The Drug Enforcement Administration announces marijuana will remain a Schedule I drug under federal law, which begs the question as to what will happen in Louisiana and the 24 other states that legalized medical marijuana. Parks Senator Fred Mills authored Louisiana’s medical marijuana legislation, and he says he’s not worried because they planned for this when they wrote the bill. Mills says this ruling should not affect Louisiana’s ability to dispense medical cannabis to the patients who need it. But he says he is still not pleased with the feds’ decision.
Many Louisianans are feeling the wrath of upper respiratory infections even in the dog days of summer. Lake Charles Memorial Hospital Infection Preventionist Bridget Redlich attributes this to the increase to the pollen and mold count during the summer months.. Redlich says it’s easy to confuse an upper respiratory infection with allergies but there is a difference. If conditions worsen, if you run a fever or if symptoms don’t seem to want to do away, see a professional.
Bassmaster Magazine has named Caddo Lake and Lake Bistineau in the top 25 lakes for bass fishing in the country. Toledo Bend has been ranked number one by the magazine for the last two years. LDWF Fisheries Biologist Manger Jeff Sibley says a panel of people review the sights and tournament data then come up with a formula to rank the lakes. Caddo Lake comes in a number 7 and Lake Bistineau ranks number 16.
Grass cutters made a gruesome discovery Thursday morning when they discovered a body on the levee near industrial park road. The APD says the unidentified body was that of a man. But, that is the only information available right now. The remains were turned over to the Rapides Parish Coroner's Office for an autopsy and other testing.
A flash flood watch is in effect for over 40 Louisiana parishes through Saturday. The National Weather Service says flooding will be a concern on rivers and in low lying areas and areas with poor drainage. Rain totals are expected to reach up to 10 inches in some areas.
NOAA released an updated Atlantic hurricane outlook and predicts this still will be the strongest since 2012. Lead Seasonal hurricane forecaster Dr. Gerry Bell says there is a lot of activity ahead for this season. He says it’s time to prepare since we’re entering peak hurricane season. He says we’re now expecting a 70-percent change of 12 to 17 named storms, 5 to 8 of those are expected to become hurricanes and 2 to 4 of those are expected to become major hurricanes.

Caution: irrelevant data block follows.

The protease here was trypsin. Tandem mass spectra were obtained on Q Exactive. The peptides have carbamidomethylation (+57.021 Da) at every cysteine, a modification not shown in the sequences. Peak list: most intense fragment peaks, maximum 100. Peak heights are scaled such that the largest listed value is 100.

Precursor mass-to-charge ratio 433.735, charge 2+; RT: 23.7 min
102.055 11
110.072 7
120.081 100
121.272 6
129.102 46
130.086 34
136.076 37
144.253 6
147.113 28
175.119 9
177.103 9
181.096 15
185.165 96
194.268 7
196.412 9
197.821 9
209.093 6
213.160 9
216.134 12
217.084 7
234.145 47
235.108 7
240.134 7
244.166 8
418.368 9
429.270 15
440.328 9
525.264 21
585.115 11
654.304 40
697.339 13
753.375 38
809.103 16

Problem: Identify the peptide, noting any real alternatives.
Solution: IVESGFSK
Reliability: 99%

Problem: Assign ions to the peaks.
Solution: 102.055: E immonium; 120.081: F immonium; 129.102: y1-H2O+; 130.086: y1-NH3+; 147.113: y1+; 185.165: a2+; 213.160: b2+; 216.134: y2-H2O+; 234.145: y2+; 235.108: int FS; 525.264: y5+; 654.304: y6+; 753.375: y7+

Enrollment in the expanded Medicaid program is exceeding the goals set by the Louisiana Department of Health extremely fast. LDH Secretary Dr. Rebekah Gee says they’re at about 73% of the aim to get 375,000 people enrolled by next June. She hopes this will lead to better health outcomes in Louisiana. Gee says people can still enroll at healthy.la.gov.
Flames could be seen for miles Thursday morning coming from the Motiva Oil Refinery in St. James Parish. It is not known yet what caused the fire, but forecasters say there was lightning in the area at the time. Jywanna Octave with the St. James OEP says it was a scary situation, but all workers were able to safely evacuate.
State Police report an Olla man has been charged after investigators determined he had been racing with another driver who was killed in a 2 vehicle crash back in June. 24 year old Dannen Poole was charged with hit and run and drag racing on a public road in connection with the crash that killed 28 year old Joshua Proffer of Olla. Poole was booked into the LaSalle Parish Correctional Center.
A new study from WalletHub finds that Louisiana is the third worst state for underprivileged children. Jill Gonzales with WalletHub says Louisiana ranks 31st for the number of maltreated children, and 49th for the number of children living in poverty. According to the report, Louisiana ranks 47th for infant mortality. Gonzales says the state also came in 48th for the number of children in single parent homes.
Louisiana ranks in the top ten lowest gas prices in the country, according to AAA. Spokesperson Don Redman says we are seeing a slight uptick in gas prices because of what AAA expects to be record high demand. Redman says refineries have done a good job keeping up with the demand, which contributes to the lower prices. But he says we’ve also seen cheaper than average crude oil, and that also keeps prices down at the pump. He expects gas prices to stay below average into September and October.